NEW YORK (CBSNewYork) – Believe it or not, there was something positive that came out of the COVID pandemic.
There was no flu season, and no RSV, a virus that can be serious for infants.READ MORE: 'Our Guardian Angel'; Long Island Teen Spots Neighbors' Home Burning, Rushes In To Save Family
But CBS2’s Dr. Max Gomez explains RSV is now making a comeback, out of season.
RSV stands for respiratory syncytial virus, a respiratory virus that’s normally seen mostly in the winter and usually just causes cold-like symptoms. But it’s more risky for some toddlers and infants.
“The virus can track down to the lower lungs. We know children that have heart or lung disease or were born prematurely are more susceptible to that. But RSV does cause about 60,000 hospitalizations a year in children, less than two years of age throughout the United States,” said Dr. Jennifer Lighter, a pediatric epidemiologist at NYU Langone Health.
Lighter says the New York area saw an out-of-normal season peak in RSV about a month ago, ahead of outbreak that’s happening in southern states right now.READ MORE: Tagged Bear With Large Social Media Following Euthanized After Getting Hit By Vehicle In Easton, Connecticut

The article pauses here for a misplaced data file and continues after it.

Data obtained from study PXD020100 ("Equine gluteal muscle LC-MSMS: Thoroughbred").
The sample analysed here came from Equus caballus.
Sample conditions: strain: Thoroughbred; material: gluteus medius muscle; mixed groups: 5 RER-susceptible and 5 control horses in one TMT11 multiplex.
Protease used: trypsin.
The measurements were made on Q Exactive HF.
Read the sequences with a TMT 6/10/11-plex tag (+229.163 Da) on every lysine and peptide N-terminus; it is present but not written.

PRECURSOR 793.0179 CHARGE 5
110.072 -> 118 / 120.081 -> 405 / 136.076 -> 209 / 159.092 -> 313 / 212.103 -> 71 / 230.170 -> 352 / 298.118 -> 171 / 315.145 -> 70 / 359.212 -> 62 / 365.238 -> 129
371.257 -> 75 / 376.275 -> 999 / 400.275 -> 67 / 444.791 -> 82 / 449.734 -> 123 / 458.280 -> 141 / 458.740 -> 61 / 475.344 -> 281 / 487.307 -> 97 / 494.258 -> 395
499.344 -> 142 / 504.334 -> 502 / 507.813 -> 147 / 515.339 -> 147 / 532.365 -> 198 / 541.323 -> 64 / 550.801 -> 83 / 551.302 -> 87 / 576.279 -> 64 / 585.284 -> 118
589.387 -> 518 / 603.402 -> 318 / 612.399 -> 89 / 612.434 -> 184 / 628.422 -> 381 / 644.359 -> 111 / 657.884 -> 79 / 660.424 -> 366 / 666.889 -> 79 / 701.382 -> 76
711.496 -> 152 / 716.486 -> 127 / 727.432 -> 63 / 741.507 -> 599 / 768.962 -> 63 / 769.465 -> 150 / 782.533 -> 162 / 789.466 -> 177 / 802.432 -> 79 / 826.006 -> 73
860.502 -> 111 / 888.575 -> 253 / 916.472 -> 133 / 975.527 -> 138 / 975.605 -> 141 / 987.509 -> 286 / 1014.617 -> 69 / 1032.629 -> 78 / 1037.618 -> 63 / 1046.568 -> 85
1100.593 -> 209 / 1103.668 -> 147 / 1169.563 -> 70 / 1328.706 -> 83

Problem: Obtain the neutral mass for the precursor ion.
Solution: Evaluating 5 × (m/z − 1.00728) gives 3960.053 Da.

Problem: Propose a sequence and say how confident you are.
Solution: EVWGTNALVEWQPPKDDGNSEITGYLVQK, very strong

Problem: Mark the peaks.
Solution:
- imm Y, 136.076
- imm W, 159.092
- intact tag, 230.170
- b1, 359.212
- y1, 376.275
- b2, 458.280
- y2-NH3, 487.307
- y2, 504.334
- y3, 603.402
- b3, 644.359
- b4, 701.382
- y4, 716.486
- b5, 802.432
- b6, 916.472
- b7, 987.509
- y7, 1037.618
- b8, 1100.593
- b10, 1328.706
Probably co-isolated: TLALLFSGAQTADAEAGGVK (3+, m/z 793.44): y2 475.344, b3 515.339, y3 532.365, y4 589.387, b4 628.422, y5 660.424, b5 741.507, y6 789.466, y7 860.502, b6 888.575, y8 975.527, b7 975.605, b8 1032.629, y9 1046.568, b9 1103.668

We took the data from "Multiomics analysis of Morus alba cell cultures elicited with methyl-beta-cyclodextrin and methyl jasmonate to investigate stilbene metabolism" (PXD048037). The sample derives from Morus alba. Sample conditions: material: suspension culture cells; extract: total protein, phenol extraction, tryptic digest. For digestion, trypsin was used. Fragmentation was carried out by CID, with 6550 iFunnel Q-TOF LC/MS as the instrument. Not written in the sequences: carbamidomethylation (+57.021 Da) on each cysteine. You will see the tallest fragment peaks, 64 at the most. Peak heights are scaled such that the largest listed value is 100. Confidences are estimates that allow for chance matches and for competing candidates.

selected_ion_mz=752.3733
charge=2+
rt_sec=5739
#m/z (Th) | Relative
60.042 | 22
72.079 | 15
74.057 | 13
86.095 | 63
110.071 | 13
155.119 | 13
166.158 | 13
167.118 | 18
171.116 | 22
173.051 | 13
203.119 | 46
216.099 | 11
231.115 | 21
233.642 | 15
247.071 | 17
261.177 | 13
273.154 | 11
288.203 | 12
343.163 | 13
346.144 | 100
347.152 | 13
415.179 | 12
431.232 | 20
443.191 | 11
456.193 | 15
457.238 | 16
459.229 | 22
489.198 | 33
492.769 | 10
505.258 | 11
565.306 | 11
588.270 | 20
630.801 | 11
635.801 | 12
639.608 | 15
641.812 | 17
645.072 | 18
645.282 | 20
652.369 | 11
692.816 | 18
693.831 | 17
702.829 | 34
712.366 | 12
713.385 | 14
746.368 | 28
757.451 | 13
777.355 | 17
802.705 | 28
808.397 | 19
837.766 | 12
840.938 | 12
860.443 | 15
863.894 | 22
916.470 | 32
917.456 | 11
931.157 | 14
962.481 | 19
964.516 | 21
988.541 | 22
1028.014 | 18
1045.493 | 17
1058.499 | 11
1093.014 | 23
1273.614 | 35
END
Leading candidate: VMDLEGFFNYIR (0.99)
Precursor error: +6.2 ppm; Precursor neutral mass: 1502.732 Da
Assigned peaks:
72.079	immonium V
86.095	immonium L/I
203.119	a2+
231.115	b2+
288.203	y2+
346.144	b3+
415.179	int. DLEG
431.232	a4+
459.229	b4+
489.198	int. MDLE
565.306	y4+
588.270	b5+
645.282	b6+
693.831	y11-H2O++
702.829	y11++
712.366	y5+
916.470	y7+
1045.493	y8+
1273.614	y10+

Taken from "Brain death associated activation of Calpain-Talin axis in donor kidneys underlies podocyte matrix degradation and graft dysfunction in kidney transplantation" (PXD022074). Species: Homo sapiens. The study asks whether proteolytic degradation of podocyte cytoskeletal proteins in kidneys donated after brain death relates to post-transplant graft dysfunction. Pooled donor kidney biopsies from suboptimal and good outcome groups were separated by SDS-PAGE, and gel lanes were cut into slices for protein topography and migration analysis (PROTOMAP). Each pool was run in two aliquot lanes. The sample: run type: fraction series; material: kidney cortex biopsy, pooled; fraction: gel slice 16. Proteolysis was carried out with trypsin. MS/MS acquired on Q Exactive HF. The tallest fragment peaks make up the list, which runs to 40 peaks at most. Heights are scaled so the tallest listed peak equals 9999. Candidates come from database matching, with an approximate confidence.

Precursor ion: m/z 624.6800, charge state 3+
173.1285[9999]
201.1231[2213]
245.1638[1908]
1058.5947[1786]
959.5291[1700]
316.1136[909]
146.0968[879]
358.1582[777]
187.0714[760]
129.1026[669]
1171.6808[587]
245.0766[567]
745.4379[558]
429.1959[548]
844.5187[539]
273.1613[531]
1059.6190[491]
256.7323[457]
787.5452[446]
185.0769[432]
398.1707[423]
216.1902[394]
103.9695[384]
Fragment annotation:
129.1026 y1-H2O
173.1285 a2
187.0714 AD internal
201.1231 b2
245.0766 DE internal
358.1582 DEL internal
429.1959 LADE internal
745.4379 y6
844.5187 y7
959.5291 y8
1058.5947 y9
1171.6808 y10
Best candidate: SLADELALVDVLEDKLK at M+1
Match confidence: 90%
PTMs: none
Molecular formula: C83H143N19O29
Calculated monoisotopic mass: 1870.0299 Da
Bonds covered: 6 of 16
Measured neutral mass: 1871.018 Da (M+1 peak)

“We had physical distancing and mask wearing, and everybody was using the hand sanitizer. So there there was a blocked transmission of respiratory viruses … So when the restrictions were lifted, there was an opportunity for transmission,” Lighter said.
The spike in the south led the CDC to issue an alert for doctors to watch for RSV, especially if a child tests negative for COVID.
There’s no effective treatment for RSV, but if a child is having difficulty breathing, get them to a doctor or hospital right away.
There is preventive medication that can be given to high-risk children, but it is very expensive and only covered by insurance during the winter.MORE NEWS: Pandemic-Delayed Public Art Display Finally Blooms Along Broadway
After Dr. Lighter alerted the state Health Department of the late-breaking spike in RSV, the state extended its recommendation to cover the drug until the end of June.